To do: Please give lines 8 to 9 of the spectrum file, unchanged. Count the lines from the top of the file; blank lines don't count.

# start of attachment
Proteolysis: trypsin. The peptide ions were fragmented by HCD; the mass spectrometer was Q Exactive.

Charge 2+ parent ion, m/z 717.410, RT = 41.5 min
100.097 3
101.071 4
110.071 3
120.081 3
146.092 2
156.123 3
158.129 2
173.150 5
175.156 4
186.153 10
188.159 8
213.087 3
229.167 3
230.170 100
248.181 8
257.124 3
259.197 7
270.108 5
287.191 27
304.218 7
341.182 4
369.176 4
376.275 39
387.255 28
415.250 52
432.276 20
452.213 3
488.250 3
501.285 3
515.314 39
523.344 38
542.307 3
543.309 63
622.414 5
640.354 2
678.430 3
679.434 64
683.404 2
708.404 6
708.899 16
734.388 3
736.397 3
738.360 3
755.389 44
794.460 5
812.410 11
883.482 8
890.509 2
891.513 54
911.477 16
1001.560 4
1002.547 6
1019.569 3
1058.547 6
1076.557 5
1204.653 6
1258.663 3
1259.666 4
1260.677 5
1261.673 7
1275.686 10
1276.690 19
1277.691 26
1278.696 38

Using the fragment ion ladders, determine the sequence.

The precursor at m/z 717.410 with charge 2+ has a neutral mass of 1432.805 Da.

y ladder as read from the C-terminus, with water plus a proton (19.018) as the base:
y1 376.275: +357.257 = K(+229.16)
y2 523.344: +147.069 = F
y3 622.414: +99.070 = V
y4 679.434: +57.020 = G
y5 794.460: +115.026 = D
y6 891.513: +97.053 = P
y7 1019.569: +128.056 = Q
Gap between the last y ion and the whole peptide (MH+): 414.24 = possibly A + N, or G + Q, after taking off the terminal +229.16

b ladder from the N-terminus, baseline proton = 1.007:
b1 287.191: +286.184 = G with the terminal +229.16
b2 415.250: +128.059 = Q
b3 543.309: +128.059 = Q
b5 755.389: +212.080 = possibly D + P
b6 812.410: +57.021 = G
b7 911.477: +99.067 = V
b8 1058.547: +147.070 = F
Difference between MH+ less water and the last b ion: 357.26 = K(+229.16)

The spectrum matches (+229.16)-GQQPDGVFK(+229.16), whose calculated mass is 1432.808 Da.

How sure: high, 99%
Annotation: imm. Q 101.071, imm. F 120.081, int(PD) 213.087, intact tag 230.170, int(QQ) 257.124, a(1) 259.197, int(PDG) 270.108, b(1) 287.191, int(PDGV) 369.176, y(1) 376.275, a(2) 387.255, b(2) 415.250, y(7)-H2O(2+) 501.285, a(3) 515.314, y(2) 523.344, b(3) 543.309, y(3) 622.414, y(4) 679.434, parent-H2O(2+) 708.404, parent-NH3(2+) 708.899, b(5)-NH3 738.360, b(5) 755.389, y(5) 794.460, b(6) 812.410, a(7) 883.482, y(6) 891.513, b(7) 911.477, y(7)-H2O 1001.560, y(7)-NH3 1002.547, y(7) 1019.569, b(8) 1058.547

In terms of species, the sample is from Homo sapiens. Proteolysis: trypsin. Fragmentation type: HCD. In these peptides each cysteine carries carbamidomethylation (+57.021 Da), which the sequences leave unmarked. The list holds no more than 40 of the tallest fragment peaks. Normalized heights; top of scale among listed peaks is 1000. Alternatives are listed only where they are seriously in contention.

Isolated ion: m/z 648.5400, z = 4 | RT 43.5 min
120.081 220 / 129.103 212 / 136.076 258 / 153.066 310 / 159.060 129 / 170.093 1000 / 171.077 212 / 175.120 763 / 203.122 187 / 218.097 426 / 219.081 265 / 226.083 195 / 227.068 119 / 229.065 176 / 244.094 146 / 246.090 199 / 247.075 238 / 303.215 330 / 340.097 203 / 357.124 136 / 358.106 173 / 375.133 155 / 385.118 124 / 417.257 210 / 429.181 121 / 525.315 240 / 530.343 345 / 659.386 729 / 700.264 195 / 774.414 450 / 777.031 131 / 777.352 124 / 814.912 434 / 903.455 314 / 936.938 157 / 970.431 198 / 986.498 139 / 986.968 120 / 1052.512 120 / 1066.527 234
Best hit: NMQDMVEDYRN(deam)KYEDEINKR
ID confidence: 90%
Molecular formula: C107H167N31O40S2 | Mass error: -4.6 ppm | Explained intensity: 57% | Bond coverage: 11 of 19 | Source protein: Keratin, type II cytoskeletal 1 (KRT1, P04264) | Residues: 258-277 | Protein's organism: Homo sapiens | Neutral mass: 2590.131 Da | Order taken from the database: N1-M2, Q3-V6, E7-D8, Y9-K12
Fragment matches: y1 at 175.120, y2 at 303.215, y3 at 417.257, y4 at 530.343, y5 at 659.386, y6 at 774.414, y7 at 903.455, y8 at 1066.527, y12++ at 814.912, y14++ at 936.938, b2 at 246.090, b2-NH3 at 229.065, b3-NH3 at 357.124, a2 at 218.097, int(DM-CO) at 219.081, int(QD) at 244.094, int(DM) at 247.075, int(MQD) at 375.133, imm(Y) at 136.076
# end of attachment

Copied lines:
156.123 3
158.129 2